More groups representing fisher folk have come together to express concern about land reclamation in Penang.
Representatives from The Penang Inshore (Coastal) Fishermen’s Welfare Association (Pifwa), the Malaysian Coastal Fishermen’s Network (Jaringan Persatuan Nelayan Malaysia or Jaringan) and Pertubuhan Muafakat Warga Desa Kedah met in Sungai Acheh on 27 June to discuss the impact of land reclamation on their livelihoods.
Pifwa represents 6000-7000 registered fisher folk in Penang with several thousand other part-timers.
Perak Jaringan reps say there are 4000 registered fisher folk in Kerian in northern Perak with a larger number of part-timers or unregistered fishers.
With each fisher supporting an average of seven household dependants, that would mean tens of thousands of people in the northern region could potentially feel the impact of full blown land reclamation. The fisher folk worry that not only could their livelihoods be affected but also worry about how they will support their children’s education as fishing catches dwindle.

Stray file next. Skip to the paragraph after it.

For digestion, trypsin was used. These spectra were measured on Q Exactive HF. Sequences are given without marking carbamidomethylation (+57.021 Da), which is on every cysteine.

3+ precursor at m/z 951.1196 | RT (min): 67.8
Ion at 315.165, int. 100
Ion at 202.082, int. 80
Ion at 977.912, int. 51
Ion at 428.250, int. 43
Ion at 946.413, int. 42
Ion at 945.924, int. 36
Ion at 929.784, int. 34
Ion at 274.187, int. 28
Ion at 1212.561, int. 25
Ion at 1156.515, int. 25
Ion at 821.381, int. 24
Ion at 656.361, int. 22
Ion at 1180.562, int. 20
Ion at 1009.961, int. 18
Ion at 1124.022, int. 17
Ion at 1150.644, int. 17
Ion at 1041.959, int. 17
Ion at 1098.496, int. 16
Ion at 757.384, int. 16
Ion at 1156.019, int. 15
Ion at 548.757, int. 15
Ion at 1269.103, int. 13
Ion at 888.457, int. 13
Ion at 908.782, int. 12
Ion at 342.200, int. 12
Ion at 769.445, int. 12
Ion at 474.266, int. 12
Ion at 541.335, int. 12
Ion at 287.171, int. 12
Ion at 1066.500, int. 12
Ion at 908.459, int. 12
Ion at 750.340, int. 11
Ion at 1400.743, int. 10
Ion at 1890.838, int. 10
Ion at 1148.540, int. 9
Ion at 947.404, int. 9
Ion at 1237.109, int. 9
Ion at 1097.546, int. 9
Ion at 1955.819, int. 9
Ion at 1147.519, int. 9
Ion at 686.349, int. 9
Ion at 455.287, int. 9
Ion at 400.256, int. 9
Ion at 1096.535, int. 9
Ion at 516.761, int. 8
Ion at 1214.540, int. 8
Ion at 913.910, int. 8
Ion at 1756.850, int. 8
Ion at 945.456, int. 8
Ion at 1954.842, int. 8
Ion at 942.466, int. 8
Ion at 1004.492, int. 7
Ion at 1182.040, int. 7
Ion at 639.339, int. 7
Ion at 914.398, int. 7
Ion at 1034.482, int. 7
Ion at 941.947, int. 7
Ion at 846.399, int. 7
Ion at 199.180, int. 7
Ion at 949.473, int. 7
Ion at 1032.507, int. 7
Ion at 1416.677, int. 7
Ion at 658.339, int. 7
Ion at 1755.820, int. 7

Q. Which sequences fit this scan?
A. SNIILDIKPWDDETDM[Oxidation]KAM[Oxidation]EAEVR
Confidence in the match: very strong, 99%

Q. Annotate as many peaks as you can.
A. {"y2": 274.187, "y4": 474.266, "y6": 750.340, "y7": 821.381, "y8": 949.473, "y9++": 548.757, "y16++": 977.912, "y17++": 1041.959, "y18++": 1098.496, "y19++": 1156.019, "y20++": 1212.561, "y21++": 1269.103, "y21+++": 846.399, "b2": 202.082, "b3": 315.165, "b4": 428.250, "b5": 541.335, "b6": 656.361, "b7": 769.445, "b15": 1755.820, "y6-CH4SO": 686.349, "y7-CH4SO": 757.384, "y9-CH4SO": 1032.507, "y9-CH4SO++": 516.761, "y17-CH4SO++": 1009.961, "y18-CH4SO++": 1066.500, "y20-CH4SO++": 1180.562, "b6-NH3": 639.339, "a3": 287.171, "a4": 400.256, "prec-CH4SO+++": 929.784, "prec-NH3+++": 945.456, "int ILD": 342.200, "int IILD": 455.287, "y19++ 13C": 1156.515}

The fisher folk say Pulau Betong and the muddy coastal areas along the eastern half of the island are important breeding grounds for marine life.
The Malaysian Fisheries Department (Jabatan Perikanan) regards coastal stretches up to one nautical mile from shore as fishing conservation areas.
The Department recently rezoned fishing areas to, among other things, create a healthier ecosystem and protect marine breeding grounds. The rezoning, which takes effect from 1 June 2014, also increases the traditional coastal fisher folks’ catch area to eight nautical miles from shore.
But coastal fisher folk say they are already feeling the impact (including resulting siltation) of land reclamation, which they say extends well beyond the immediate sites of reclamation to important coastal fishing areas such as the mainland stretch from Bagan Ajam to Penaga farther north.